Skip to main content
You are the owner of this article.
You have permission to edit this article.
New report recommends $1 billion in annual savings with overhaul of Medicaid in Missouri

New report recommends $1 billion in annual savings with overhaul of Medicaid in Missouri


JEFFERSON CITY • Missouri could save as much as $1 billion annually within the next four years by undertaking an ambitious and potentially controversial overhaul of services and rates provided through the state’s Medicaid health insurance program for the poor, a new study shows.

A 116-page report compiled by a consulting company for $2.7 million says the state could alter reimbursement rates for hospitals, doctors and nursing homes, shift more people to home-care services and better manage prescription drug costs as a way to rein in rising costs.

The study does not recommend tightening eligibility rules, although lawmakers are separately considering a plan to require able-bodied recipients to work in order to receive coverage.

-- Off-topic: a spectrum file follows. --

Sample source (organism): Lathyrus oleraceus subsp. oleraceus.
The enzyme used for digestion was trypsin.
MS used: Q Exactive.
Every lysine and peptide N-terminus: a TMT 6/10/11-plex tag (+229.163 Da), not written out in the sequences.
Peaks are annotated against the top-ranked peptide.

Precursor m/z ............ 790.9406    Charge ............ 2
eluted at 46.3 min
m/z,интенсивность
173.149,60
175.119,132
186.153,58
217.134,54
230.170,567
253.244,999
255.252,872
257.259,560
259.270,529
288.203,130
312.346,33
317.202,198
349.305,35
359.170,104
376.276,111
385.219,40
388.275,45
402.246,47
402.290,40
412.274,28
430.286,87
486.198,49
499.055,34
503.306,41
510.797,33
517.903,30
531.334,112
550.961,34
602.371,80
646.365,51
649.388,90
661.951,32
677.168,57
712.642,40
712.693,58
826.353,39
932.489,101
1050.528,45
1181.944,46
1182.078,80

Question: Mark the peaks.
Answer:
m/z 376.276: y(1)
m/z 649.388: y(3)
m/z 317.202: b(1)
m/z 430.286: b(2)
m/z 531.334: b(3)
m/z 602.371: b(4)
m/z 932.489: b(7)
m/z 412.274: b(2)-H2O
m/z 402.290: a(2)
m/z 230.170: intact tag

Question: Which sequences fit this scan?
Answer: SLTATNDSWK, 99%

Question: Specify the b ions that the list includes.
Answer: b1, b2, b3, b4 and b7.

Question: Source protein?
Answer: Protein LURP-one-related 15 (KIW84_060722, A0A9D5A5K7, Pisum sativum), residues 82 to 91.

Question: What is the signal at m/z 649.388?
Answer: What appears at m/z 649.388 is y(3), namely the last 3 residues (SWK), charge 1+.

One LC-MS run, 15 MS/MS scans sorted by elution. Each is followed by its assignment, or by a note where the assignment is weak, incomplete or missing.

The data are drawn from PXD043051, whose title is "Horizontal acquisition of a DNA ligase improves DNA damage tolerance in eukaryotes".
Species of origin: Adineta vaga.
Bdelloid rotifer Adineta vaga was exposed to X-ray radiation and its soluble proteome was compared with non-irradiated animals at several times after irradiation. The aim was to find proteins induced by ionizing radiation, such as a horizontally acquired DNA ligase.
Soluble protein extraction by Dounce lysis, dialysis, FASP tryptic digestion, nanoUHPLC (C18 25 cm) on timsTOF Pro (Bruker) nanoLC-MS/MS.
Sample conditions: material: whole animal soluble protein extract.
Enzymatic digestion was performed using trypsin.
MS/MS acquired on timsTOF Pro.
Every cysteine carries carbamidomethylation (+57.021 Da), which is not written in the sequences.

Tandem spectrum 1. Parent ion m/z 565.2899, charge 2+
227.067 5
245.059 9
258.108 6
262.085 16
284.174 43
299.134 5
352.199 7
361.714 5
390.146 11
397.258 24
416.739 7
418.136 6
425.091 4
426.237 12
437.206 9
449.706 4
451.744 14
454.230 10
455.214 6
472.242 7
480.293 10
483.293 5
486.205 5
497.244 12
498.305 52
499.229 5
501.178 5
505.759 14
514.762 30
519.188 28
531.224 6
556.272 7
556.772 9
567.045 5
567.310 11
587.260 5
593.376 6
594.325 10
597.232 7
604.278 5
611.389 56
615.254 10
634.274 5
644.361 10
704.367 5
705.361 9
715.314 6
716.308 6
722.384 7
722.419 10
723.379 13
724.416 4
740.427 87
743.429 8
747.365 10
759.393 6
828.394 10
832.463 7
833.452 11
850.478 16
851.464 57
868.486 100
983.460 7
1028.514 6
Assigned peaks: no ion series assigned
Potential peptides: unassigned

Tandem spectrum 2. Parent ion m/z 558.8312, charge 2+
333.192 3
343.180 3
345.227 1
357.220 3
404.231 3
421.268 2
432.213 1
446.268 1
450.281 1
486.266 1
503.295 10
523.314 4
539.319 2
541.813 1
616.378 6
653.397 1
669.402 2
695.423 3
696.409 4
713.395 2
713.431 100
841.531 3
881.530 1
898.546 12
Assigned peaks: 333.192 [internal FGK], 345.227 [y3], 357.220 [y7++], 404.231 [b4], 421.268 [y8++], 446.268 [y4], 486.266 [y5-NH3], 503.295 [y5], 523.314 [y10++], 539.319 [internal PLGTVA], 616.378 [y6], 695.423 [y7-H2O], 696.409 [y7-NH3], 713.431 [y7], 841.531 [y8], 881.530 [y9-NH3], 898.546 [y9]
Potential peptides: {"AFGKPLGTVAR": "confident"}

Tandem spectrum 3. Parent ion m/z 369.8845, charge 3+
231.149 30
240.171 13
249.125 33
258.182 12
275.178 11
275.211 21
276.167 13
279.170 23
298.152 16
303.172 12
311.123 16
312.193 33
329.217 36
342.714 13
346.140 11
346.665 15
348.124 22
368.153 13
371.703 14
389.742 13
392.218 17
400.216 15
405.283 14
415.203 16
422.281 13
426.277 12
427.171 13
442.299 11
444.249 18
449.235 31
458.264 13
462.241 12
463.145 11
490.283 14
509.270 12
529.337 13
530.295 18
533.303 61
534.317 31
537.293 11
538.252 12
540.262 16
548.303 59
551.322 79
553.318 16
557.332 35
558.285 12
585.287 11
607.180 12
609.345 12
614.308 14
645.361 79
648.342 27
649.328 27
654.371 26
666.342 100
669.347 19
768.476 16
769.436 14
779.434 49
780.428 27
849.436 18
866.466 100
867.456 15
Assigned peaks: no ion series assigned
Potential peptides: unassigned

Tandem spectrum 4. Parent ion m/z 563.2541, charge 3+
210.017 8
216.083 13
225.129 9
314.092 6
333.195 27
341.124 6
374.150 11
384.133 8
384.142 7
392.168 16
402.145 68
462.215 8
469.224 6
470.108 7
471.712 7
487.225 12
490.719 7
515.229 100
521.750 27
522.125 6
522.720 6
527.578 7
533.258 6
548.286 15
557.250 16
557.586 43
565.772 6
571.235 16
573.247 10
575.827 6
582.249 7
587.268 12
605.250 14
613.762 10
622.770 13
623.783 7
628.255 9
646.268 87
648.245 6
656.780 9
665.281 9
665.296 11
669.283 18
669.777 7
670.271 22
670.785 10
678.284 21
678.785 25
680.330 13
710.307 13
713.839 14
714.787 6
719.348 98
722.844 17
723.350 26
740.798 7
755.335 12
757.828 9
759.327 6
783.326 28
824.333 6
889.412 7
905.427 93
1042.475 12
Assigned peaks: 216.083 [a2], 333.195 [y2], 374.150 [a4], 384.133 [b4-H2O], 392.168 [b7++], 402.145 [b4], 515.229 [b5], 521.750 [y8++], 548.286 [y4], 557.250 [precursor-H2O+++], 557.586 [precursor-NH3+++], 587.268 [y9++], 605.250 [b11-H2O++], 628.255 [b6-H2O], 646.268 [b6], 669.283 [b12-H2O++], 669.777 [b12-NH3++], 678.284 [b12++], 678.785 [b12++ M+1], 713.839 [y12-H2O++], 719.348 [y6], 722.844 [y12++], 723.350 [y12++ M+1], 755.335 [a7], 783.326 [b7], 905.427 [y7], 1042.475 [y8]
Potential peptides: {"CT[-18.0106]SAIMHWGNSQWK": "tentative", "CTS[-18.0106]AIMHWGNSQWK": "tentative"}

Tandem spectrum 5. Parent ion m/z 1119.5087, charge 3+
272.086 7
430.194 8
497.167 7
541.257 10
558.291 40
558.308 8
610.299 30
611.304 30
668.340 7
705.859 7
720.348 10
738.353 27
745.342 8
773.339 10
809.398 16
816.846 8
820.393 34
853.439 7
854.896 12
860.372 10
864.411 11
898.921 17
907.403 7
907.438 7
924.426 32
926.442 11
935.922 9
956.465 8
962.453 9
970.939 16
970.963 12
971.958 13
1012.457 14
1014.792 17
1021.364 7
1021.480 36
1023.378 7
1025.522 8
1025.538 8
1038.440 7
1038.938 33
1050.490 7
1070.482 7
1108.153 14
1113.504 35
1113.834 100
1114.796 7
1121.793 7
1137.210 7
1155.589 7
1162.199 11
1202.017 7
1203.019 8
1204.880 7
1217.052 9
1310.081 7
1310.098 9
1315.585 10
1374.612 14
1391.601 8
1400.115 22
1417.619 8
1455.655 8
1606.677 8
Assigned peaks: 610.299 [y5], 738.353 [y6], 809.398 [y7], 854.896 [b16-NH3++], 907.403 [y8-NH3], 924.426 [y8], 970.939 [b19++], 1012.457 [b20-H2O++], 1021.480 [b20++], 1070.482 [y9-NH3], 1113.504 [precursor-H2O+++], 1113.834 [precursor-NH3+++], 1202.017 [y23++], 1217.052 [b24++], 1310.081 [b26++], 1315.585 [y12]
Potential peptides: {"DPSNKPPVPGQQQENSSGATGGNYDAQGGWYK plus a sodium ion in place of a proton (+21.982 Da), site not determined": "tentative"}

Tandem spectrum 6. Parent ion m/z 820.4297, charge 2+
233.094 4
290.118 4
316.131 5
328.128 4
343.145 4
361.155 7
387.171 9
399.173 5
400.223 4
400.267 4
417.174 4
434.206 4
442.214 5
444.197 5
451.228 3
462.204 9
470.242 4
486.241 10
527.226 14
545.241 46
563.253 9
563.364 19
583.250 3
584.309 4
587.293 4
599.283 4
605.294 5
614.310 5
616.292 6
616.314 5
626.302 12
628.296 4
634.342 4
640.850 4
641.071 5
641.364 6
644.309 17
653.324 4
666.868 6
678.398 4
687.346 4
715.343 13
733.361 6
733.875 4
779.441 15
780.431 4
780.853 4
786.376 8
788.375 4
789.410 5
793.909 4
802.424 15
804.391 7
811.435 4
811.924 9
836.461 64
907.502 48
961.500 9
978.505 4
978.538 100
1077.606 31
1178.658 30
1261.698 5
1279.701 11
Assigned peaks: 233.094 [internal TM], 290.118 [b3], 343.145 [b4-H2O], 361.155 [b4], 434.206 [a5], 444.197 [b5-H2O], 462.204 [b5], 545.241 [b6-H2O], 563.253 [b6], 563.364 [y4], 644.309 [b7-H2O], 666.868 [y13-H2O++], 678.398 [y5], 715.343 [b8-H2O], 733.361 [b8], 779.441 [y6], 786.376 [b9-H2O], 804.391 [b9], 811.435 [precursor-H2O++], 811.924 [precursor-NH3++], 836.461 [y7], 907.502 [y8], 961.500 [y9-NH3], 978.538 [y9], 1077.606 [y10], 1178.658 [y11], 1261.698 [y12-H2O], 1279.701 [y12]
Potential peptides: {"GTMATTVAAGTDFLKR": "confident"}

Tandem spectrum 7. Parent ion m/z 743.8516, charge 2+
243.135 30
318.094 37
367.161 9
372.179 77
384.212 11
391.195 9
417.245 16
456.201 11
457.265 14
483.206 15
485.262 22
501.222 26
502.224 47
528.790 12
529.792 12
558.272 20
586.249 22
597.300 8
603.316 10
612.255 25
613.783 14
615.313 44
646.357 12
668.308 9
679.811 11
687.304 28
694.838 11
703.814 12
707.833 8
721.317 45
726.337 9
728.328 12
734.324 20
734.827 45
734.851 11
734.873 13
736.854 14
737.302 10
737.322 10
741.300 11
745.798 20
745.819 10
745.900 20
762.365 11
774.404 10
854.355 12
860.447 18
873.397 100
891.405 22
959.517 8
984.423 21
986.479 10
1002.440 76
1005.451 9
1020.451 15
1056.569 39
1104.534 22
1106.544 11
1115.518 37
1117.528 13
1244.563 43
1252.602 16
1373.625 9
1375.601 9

“Without significant changes, Medicaid spending may comprise 26 percent to 30 percent of state general revenues by 2023. To bring growth of Medicaid spending in line with the level of economic growth of the state while preserving access for participants and avoid reducing eligibility or coverage, significant savings would be necessary,” the report says.

The study was launched last year as part of a push by former Gov. Eric Greitens to determine ways to control the escalating costs of Medicaid.

The draft report obtained by the Post-Dispatch was compiled by the consulting firm McKinsey & Co. The company was among five bidders for the contract, three of which bid a lesser amount to complete the study.

The award raised eyebrows because the Greitens’ hand-picked chief operating officer, Drew Erdmann, had worked for the consulting company before taking on his role in state government.

Soon after taking office in June, Gov. Mike Parson dismissed calls that the bidding had been “rigged.”

On Monday, Parson said the state owes it to its residents to take a comprehensive look at how to maximize tax dollars spent on the program.